ECE2019 Oral Communications Adrenal 2 (5 abstracts)
Background: Germline mutations of ARMC5 (Armadillo repeat containing 5 gene) were identified as a frequent cause of primary bilateral macronodular adrenal hyperplasia (PBMAH). ARMC5 is considered as a tumor suppressor gene regulating apoptosis and steroidogenesis by unknown mechanisms. The ARMC5 protein contains a N-terminal domain made of Armadillo (ARM) repeats and a C-terminal Bric-a-Brac, Tramtrack, Broad-complex/Pox virus and Zinc finger (BTB/POZ) domain. Both domains are important for protein-protein interactions, suggesting that the study of ARMC5 partners might help to understand its cellular function. By co-immunoprecipitation coupled with mass spectrometry, we identified a potential interaction between ARMC5 and Cullin3 (CUL3), also suggested in online databases and in a Yeast-2-Hybrid assay. CUL3 serves as a scaffold protein and assembles a large number of ubiquitin ligase complexes which mediate ubiquitination and degradation of specific substrates. Therefore, our aim was to confirm this interaction and investigate its mechanisms.
Methods: We performed immunoprecipitation experiments, bioluminescence resonance energy transfer (BRET) proximity assays, protein stability experiments and ubiquitination assays in order to investigate the interaction of ARMC5 with CUL3.
Results: ARMC5 co-immunoprecipitated with CUL3 and a hyperbolic BRET saturation curve was observed with YFP-CUL3 and ARMC5-Luc indicating a specific proximity between these proteins. We also observed that the ARMC5 missense mutation in the BTB domain (p.L754P) identified in a patient diagnosed with PBMAH disrupts the interaction with CUL3 and increases ARMC5 protein stability. Moreover, CUL3 overexpression increased ubiquitination of ARMC5 while no effect was observed on ARMC5-p.L754P mutant. Finally, inhibition of the ubiquitin-dependent proteasome system with MG132 induced accumulation of endogenous ARMC5 in secondary cell culture of PBMAH (without ARMC5 alteration), while no effect was observed in a secondary PBMAH cell culture carrying a mutation in the BTB domain (p.H808P) of ARMC5.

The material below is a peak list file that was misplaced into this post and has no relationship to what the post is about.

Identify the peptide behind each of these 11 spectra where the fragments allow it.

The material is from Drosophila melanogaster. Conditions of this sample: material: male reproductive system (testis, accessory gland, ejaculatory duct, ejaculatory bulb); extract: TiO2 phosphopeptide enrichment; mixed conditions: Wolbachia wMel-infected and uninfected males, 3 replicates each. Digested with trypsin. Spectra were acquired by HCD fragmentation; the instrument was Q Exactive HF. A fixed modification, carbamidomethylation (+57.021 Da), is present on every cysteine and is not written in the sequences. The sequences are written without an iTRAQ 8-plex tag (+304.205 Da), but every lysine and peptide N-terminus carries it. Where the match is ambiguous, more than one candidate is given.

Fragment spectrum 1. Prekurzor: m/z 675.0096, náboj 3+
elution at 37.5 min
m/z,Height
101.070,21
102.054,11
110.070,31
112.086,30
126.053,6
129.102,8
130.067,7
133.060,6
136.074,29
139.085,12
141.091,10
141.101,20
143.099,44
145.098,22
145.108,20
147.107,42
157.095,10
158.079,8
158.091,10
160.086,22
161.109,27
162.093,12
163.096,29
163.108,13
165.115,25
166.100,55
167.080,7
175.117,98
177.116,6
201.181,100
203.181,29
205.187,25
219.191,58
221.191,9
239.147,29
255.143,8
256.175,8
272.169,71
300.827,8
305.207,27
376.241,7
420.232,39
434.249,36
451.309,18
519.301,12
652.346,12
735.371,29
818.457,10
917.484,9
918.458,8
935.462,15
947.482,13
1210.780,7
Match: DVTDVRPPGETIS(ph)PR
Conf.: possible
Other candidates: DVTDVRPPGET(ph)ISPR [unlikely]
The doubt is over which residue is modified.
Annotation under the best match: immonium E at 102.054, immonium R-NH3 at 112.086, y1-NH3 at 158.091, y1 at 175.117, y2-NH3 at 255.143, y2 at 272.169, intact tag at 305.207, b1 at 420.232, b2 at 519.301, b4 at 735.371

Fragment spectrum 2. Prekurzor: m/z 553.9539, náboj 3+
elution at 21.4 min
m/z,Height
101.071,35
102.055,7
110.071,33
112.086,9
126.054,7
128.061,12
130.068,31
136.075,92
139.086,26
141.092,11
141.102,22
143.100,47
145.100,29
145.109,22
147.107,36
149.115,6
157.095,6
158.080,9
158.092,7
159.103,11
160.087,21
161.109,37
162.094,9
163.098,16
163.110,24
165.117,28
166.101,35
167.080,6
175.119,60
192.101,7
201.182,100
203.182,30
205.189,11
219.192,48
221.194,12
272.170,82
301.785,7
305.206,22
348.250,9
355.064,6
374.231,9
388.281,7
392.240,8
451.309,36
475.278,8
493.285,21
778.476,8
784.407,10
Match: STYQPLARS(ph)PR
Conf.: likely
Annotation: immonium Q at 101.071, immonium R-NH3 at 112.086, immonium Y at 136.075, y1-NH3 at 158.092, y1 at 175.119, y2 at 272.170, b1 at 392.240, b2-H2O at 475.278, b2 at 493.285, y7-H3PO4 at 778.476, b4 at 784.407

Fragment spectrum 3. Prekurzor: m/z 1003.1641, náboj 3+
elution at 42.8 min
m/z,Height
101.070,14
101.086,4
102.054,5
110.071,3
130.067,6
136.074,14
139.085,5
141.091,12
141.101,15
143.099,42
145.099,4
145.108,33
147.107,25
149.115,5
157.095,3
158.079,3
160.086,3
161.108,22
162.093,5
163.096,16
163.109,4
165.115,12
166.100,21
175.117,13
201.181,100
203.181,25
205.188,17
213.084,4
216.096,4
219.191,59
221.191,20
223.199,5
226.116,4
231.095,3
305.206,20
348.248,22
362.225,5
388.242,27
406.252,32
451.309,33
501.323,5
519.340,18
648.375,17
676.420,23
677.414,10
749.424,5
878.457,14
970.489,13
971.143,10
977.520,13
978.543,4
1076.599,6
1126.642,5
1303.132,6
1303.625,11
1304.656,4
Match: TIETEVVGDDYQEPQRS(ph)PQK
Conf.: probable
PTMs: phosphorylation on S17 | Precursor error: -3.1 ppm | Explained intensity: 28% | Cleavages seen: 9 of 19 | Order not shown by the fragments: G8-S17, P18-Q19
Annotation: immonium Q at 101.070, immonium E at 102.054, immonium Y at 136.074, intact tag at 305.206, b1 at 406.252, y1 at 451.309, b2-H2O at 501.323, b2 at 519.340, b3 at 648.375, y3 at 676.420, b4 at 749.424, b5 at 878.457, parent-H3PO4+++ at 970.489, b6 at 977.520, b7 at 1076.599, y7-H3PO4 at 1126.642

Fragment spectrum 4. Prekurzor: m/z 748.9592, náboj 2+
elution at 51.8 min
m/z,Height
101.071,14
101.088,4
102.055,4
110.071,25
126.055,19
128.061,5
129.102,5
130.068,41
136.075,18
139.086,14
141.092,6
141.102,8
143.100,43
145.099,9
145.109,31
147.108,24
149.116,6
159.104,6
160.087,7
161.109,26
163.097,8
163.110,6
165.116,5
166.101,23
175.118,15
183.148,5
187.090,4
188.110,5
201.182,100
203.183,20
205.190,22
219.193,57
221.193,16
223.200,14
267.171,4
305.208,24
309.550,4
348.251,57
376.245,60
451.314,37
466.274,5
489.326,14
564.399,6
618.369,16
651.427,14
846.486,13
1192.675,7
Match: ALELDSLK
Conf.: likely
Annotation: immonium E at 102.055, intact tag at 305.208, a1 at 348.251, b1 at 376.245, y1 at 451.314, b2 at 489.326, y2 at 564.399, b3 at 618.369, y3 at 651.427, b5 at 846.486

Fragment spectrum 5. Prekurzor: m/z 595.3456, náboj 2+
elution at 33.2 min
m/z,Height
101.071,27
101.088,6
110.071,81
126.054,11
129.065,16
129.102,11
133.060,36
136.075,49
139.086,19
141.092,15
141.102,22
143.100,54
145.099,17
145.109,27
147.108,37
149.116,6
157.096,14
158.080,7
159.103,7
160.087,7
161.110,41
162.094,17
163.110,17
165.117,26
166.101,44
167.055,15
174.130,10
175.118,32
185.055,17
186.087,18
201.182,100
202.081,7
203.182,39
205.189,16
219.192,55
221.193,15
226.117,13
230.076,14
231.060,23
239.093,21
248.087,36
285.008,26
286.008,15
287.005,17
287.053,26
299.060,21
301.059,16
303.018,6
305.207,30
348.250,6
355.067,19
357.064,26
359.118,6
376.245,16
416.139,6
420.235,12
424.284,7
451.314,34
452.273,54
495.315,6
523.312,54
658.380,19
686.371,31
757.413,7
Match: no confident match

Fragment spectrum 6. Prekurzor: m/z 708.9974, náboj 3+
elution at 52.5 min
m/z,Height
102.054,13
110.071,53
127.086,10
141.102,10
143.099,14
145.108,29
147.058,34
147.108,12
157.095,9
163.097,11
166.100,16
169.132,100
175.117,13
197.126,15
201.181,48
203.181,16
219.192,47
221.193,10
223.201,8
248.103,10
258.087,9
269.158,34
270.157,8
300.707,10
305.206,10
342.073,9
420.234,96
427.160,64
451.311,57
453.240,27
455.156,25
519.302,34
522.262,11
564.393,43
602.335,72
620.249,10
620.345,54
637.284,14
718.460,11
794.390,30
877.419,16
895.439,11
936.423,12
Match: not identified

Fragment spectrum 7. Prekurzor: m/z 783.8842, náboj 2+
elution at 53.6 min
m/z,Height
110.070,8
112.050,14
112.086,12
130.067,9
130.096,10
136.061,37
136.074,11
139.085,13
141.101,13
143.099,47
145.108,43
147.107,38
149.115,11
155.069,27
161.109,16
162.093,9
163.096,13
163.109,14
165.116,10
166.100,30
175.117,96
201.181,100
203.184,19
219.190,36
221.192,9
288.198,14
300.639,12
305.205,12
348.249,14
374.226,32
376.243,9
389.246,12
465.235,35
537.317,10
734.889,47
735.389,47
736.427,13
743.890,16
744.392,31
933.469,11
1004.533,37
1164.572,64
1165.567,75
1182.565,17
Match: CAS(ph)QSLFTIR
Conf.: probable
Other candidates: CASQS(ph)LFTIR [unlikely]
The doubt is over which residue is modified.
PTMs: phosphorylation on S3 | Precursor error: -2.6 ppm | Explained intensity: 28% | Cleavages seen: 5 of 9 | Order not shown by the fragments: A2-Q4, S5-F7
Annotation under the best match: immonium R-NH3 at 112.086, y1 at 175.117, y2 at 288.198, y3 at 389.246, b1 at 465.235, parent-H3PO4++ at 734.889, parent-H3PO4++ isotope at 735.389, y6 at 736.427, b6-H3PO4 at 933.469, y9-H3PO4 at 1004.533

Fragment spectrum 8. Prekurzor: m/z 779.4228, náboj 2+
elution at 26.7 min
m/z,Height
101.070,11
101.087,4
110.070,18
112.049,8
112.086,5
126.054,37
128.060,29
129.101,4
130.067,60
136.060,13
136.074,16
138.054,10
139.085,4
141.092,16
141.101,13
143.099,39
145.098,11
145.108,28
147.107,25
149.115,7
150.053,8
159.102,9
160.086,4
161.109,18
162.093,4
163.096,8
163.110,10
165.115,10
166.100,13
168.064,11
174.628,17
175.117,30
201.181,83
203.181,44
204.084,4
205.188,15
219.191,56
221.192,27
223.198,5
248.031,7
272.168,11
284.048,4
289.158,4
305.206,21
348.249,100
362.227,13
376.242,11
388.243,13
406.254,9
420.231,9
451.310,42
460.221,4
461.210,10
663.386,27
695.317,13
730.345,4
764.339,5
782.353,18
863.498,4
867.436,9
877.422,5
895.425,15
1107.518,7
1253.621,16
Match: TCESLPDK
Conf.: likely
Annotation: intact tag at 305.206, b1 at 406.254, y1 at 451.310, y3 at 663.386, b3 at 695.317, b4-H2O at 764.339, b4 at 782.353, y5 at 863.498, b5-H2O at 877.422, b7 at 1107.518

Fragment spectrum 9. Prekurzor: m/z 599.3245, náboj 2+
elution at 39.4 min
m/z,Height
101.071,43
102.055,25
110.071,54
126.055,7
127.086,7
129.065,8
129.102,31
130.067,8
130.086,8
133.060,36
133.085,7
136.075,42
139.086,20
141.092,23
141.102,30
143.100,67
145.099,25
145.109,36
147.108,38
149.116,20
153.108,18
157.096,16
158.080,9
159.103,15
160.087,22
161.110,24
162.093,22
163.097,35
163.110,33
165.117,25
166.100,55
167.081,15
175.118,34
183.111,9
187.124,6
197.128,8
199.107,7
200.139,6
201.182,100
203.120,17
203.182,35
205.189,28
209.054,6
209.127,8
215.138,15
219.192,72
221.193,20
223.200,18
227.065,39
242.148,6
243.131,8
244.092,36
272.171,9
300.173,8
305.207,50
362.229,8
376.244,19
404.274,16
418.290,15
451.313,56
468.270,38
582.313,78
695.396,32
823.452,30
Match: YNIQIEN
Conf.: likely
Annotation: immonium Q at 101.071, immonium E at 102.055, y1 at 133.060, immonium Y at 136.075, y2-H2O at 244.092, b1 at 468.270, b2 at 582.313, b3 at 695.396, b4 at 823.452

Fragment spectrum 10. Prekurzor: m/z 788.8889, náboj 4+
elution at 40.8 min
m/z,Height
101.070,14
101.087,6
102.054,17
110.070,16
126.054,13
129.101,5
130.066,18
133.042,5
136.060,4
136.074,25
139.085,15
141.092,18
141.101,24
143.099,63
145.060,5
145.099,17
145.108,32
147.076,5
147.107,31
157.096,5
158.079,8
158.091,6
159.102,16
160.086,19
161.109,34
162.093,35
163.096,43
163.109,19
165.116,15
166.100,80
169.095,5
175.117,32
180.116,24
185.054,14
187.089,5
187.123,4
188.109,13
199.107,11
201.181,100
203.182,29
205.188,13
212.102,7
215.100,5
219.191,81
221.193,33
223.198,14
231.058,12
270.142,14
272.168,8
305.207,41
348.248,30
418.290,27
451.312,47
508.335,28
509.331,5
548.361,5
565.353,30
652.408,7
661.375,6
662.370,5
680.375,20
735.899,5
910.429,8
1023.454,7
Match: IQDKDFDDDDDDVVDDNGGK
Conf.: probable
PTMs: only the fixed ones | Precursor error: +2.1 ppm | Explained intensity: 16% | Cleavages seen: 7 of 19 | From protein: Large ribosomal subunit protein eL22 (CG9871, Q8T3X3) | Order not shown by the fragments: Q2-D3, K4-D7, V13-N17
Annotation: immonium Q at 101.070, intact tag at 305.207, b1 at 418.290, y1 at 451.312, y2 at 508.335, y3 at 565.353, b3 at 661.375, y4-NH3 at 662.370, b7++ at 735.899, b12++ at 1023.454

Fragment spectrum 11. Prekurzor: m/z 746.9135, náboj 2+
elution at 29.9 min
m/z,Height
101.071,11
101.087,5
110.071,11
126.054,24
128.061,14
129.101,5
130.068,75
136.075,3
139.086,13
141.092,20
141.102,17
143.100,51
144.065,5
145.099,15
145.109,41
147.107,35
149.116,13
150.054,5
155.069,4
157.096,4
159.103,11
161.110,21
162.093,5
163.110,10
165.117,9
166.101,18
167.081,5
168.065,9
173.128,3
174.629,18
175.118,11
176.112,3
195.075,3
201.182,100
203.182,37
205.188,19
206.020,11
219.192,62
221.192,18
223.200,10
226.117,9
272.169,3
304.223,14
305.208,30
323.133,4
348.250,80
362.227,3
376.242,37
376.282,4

Conclusion: In this study we demonstrated the interaction between ARMC5 and CUL3. This interaction leads to the ubiquitination of ARMC5, suggesting that ARMC5 is a substrate for a CUL3-based ubiquitin complex. Moreover, missense mutants in the BTB domain of ARMC5, identified in patients diagnosed with PBMAH, alters the interaction with CUL3 and the ubiquitination by CUL3-based ubiquitin/proteasome system. These data show a new mechanism of regulation of the ARMC5 protein and open new perspectives in the understanding of the pathophysiology of PBMAH.
18 May 2019 - 21 May 2019